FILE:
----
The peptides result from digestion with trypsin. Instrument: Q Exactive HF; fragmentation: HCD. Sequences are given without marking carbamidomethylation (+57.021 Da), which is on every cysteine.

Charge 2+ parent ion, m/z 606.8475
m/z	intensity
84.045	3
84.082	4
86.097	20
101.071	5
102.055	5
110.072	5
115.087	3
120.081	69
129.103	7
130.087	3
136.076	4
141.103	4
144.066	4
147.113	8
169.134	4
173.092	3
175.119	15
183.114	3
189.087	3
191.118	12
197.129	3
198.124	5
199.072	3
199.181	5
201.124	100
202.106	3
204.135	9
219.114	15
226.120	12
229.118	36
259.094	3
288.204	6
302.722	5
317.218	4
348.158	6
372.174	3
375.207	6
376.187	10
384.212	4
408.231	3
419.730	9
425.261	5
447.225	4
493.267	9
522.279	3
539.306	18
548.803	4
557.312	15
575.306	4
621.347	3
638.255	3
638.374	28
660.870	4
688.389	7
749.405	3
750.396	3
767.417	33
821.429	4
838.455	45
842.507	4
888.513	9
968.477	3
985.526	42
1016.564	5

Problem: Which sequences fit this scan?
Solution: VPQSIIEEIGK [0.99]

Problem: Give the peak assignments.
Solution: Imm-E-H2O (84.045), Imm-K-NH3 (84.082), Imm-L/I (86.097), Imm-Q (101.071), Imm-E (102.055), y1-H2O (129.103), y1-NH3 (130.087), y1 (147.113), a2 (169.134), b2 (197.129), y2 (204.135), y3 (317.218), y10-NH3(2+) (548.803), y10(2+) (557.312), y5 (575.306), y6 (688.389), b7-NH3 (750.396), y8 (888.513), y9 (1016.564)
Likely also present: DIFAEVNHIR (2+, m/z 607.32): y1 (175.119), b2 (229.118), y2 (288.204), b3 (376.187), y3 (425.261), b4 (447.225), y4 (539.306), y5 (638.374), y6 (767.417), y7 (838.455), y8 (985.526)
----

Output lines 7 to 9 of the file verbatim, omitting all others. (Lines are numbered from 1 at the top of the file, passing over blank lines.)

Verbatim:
101.071	5
102.055	5
110.072	5